And the easiest, cheapest way to grow them requires nothing more than an unused reusable shopping bag and a quick trip to a nursery for some strawberry plants and potting mix. The project can cost you less than $10 (you can't even get two week's worth of organic strawberries for that price!) and takes 20 minutes start to finish.
Organic Strawberries: Better for Honeybees
6 to 8 strawberry plants
1 sturdy reusable shopping bag
1 32-quart bag organic potting mix, like Scotts MiracleGro Organic Choice
1 bottle liquid organic tomato food; try Terracycle's Tomato Plant Food
1 sturdy crate or small outdoor table
1. Use your scissors to cut some drainage holes in the bottom of your bag.
2. Cut a horizontal slit about two inches long in the center of the bag's front and in the center of its back.
3. Next, cut similar slits in the two long sides of your bag. Our bag is about 20 inches tall, so we cut two slits per side. Make the first slit a few inches above the base and the second slit at least 6 inches above the first. If your reusable bag is shorter, between 11 and 15 inches tall, just make a single slit in each side, about halfway between the top and the bottom of the bag.
4. Situate your sturdy crate or table somewhere that gets at least 6 to 8 hours of sunlight a day, and place the bag on it. Make sure the bag sits at least a foot off the ground, so the plants hang down without touching the ground, which helps keep them clean, disease free, and away from creepy crawlies who might chew on your berries.
5. Now fill your bag with potting mix to the level of the lowest slits (or the single slit if your bag is shorter). Pick up the bag and thump it down firmly to settle the soil.
6. Working from the inside, poke the leaves and the crown (the thick center section between the roots and the leaves) of one plant through each slit and spread the roots out.
7. If you have a taller bag (taller than 15 inches), continue filling the bag with potting mix up to the next level of slits, and repeat step 4.
8. Fill the remainder of your bag with potting mix to within 2 inches of the top, and thump the bag one last time to settle your mix. Spread out the roots of your last two plants on top of the mix, and cover the roots with mix, filling the bag within ½ inch of the top. Just make sure the crown of each plant is out of the potting mix and its roots are completely covered.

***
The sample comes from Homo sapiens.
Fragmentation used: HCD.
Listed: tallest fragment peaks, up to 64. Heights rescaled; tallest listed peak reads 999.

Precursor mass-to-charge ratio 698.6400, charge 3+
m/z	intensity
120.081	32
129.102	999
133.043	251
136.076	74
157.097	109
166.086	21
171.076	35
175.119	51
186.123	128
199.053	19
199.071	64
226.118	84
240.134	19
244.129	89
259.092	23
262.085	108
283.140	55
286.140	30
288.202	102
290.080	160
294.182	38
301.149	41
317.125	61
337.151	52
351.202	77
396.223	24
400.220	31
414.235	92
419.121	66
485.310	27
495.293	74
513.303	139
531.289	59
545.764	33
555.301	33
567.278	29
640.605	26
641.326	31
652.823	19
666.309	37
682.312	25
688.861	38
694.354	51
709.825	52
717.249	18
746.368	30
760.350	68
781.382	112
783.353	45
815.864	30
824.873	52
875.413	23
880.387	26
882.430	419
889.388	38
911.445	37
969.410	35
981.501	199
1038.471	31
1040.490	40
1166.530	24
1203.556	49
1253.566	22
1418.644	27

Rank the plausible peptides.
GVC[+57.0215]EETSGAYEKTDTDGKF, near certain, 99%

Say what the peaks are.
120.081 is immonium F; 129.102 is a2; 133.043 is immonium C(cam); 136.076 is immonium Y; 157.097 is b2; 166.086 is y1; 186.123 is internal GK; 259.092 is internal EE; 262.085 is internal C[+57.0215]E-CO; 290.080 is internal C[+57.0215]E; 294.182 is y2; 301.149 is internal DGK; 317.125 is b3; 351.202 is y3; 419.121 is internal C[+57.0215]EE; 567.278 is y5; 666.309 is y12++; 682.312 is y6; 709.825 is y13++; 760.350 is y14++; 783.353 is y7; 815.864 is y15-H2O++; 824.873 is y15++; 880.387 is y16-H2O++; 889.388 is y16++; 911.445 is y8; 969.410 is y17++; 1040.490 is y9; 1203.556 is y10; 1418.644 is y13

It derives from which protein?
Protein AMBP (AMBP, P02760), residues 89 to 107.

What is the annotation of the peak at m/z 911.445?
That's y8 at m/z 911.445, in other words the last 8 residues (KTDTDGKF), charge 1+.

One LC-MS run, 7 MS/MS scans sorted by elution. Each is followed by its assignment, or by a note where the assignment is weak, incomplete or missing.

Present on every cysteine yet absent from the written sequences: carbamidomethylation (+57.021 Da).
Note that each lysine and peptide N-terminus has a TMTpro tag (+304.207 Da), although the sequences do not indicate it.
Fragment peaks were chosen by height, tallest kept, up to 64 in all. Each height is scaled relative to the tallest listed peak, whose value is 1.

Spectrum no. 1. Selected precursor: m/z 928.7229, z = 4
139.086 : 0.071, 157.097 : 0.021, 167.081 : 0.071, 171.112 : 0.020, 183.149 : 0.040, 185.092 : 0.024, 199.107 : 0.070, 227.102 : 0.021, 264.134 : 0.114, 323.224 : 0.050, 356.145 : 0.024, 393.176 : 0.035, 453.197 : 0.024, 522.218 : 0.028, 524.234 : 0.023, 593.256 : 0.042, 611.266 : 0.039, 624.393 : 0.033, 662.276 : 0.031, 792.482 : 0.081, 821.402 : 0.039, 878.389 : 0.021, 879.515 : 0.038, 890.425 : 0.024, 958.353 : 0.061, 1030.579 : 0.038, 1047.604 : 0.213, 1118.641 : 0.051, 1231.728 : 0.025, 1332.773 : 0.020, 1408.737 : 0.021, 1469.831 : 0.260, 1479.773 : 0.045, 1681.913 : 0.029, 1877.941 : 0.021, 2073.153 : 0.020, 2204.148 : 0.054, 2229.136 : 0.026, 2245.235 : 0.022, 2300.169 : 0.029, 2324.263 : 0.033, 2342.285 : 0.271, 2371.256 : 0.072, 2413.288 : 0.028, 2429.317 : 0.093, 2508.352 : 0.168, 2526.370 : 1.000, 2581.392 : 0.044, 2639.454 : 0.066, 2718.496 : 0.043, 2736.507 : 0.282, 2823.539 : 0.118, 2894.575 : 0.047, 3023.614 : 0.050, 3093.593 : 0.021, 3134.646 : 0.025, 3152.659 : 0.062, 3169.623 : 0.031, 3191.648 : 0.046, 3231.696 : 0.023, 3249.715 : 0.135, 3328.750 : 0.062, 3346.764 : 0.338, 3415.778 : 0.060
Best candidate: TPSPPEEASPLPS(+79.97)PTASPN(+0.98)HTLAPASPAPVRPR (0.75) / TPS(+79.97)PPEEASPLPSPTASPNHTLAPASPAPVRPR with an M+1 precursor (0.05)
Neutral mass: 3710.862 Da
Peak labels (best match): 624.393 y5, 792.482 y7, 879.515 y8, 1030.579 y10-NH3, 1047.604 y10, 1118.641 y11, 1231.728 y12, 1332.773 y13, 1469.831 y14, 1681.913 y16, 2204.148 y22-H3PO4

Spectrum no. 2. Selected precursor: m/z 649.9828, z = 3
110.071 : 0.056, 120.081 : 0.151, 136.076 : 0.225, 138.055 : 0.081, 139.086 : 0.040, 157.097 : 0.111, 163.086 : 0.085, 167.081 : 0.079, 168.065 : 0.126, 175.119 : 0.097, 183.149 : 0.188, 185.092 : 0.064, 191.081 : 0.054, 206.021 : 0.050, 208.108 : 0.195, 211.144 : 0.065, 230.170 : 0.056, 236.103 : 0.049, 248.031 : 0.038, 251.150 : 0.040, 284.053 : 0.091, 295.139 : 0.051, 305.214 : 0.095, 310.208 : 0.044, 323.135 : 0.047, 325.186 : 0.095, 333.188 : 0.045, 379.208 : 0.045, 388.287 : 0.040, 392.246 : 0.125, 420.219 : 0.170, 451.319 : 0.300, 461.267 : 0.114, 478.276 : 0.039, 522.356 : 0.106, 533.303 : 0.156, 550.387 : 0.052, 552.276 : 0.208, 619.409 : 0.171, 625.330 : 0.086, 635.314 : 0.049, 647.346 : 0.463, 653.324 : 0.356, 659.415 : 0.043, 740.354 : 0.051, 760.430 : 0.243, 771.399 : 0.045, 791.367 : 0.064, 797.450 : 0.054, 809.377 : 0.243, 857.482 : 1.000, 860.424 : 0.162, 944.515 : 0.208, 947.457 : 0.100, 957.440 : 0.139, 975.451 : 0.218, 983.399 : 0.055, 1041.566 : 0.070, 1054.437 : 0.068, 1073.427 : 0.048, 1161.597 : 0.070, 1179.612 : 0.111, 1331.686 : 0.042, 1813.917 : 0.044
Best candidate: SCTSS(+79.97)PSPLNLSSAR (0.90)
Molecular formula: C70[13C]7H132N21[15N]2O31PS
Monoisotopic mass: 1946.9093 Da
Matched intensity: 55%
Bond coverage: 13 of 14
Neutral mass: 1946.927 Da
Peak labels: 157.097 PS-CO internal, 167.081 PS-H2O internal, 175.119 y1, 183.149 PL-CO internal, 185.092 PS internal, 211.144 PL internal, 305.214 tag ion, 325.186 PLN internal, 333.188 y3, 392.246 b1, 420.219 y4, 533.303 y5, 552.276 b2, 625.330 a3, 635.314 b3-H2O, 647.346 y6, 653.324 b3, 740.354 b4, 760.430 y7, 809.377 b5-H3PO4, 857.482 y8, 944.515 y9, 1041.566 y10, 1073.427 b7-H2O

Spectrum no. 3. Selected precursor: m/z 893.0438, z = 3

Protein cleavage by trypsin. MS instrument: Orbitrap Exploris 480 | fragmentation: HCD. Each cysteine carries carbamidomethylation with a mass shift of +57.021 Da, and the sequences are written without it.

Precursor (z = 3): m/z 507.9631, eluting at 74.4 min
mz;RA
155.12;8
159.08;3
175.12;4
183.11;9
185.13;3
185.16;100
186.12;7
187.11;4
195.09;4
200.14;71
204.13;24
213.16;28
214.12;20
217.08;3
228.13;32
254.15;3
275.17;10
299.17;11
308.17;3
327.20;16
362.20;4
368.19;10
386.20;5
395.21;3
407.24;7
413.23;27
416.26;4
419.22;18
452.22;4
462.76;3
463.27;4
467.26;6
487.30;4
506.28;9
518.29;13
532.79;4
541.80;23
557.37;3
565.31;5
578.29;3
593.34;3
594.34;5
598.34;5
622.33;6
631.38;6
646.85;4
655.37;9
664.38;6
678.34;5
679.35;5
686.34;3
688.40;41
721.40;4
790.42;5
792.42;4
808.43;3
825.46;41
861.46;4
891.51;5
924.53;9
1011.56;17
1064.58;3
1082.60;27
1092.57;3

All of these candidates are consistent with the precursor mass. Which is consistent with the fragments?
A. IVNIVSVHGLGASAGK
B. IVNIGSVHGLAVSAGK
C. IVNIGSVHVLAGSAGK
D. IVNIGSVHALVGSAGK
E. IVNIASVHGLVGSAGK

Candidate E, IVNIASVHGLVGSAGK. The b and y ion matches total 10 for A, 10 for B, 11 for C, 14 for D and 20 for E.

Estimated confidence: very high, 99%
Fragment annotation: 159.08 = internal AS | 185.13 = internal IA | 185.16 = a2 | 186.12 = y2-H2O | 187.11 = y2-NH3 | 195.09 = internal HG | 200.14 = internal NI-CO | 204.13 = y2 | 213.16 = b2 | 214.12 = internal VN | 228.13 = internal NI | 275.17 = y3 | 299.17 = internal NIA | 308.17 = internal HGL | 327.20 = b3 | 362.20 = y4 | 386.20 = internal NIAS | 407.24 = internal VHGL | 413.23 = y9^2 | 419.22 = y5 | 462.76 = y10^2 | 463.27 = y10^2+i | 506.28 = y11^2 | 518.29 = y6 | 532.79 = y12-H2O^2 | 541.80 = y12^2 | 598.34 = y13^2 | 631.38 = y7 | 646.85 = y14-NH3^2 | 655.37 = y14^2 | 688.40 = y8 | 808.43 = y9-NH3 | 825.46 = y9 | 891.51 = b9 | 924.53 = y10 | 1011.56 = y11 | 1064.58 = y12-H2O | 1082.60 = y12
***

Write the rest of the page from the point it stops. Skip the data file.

9. Water until the potting mix is evenly moist. Water every two or three days to keep the soil evenly moist; in hot, dry weather you may need to water every day. Should the potting mix get very dry, set the entire bag in a sink or tub filled with a couple inches of water, and let the bag's contents soak up water until the mix is moist right up to the top, usually within a few hours.
10. Rotate your bag 180 degrees every two to three days, so all the plants get sun exposure. Once a week, feed the plants with organic fertilizer according to the label directions.
Then, just wait for your berries to appear! Once you see flowers, you can expect ripe berries in just a couple of weeks. Wait until each berry is evenly colored and a tiny bit soft before you harvest.
Don't toss your bag or the plants once they stop producing fruit, either. Move it into a sheltered, unheated location that's protected from cold but not so exposed that your plants will freeze solid. Water it once a month, and move it back outdoors next spring when the daffodils are blooming. You'll be able to enjoy another crop of homegrown, organic strawberries without any hassle.
Your best bet for strawberry varieties to grow in a container are day-neutrals, which produce full-size berries, or alpines, which produce small but incredibly tasty fruits. Alpines have the added benefit of bearing fruit continuously from spring through the first fall frost. Some of the best day-neutral varieties to look for are 'Evie,' 'Tribute,' 'Tristar,' and 'Fern.' Alpine strawberries come in red, yellow, and occasionally white, and are often sold without a variety name.
If your local nursery doesn't have day-neutrals look for an everbearing variety, which produces two crops of strawberries a year, once in late spring and again in late summer. Look for 'Seascape,' 'Ozark Beauty,' 'Ogallala,' and 'Quinault.'
Just avoid June bearers, which take a while to establish and aren't ideal for containers.